Wikipedia explains:

The Letter from Birmingham Jail or Letter from Birmingham City Jail, also known as The Negro Is Your Brother, is an open letter written on April 16, 1963, by Martin Luther King, Jr., an American civil rights leader. King wrote the letter from the city jail in Birmingham, Alabama, where he was confined after being arrested for his part in the Birmingham campaign...King's letter is a response to a statement made by eight white Alabama clergymen on April 12, 1963, titled "A Call For Unity". The clergymen agreed that social injustices existed but argued that the battle against racial segregation should be fought solely in the courts, not in the streets. King responded that without nonviolent forceful direct actions such as his, true civil rights could never be achieved. As he put it, "This 'Wait' has almost always meant 'Never.'" He asserted that not only was civil disobedience justified ...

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Every week for more than 30 years, he interpreted headlines in light of prophecy.

Jack Van Impe, a popular televangelist and one of the world’s most well-known end times preachers, died at the age of 88. His passing was confirmed Saturday by Jack Van Impe Ministries International.

Every week for more than 30 years, Van Impe appeared on TV as the host of his own half-hour show, Van Impe Presents, offering eschatological commentary on current events. Alongside his wife Rexella, Van Impe read the latest headlines and explained how they connected to prophecy about the Antichrist, one-world government, and the rapture of true believers that might happen at any moment.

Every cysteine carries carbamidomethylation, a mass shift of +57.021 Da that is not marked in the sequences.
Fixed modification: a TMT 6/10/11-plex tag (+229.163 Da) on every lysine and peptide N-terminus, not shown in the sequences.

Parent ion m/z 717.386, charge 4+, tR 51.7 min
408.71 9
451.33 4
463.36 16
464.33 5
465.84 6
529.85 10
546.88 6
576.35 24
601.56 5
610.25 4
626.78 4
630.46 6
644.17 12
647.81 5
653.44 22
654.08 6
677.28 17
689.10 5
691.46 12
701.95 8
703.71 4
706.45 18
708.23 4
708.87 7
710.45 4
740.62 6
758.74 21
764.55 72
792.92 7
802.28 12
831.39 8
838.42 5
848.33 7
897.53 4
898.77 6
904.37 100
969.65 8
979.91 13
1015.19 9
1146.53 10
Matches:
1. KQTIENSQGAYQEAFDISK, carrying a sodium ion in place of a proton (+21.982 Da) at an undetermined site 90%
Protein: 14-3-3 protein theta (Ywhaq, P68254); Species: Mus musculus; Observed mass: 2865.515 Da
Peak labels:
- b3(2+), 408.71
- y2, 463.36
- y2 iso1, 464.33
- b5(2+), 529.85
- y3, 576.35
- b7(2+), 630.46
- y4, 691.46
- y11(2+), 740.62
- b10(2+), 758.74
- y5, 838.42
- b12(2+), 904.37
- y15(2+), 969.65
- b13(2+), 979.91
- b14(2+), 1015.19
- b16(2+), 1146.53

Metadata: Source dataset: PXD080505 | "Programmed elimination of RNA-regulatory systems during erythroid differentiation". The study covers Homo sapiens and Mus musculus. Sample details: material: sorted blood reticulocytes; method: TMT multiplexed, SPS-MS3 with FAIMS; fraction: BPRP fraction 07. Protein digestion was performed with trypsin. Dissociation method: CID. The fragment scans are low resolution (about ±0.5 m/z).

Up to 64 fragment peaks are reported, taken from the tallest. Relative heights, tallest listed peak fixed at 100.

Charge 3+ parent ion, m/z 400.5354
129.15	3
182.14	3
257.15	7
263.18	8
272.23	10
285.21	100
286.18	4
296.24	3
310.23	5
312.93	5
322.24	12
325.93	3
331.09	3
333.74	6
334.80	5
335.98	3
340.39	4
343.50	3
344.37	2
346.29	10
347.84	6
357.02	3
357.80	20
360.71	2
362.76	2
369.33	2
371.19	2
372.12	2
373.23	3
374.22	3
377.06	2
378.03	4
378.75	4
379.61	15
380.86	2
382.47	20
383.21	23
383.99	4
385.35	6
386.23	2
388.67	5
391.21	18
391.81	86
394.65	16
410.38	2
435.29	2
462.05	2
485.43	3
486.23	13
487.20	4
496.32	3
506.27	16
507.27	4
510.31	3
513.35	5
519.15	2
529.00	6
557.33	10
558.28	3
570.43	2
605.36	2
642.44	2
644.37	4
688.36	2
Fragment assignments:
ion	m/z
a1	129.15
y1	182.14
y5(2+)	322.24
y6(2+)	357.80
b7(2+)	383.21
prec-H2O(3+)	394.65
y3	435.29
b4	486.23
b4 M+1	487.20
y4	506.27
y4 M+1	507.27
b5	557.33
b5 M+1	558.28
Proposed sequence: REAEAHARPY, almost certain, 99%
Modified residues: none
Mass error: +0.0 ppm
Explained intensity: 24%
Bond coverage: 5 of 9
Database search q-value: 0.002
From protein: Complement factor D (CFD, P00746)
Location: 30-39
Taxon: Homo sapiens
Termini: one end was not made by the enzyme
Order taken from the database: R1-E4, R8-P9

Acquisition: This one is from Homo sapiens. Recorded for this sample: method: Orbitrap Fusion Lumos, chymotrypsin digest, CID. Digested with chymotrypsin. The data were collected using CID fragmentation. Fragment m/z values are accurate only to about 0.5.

“We only report the news from the latest papers and magazines,” Van Impe once said, “but we use the Word of God to show you that it means Christ is coming.”

Van Impe reached a global audience from his studio in the suburbs of Detroit. He had memorized tens of thousands of Bible verses, earning himself the nickname “the Walking Bible.” He would recall Scripture on his show as he explained his apocalyptic theology, before ending each episode with a call for viewers to prepare for the end by accepting Christ as their Lord and Savior.

“Few reached a larger audience than evangelist Jack Van Impe,” historian Paul Boyer wrote in his landmark study of prophecy belief in modern America. “Bible quotations studded Van Impe’s apocalyptic predictions, including not only the familiar ones from Revelation, Zechariah, and 2 Peter … but also more obscure selections from Joel, Zephaniah, Malachi, and … Ezekiel.”

Beerhalls to Churches

Van Impe was born in Freeport, Michigan in 1931, the son of two Belgian immigrants. Jack’s father Oscar worked in a Plymouth auto factory by day ...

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    Greater Destiny Christian Ministries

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    A Biblical Centric & Holy Spirit led non-denominational ministry that is focused on leading people into their destiny and purpose for Kingdom building and living.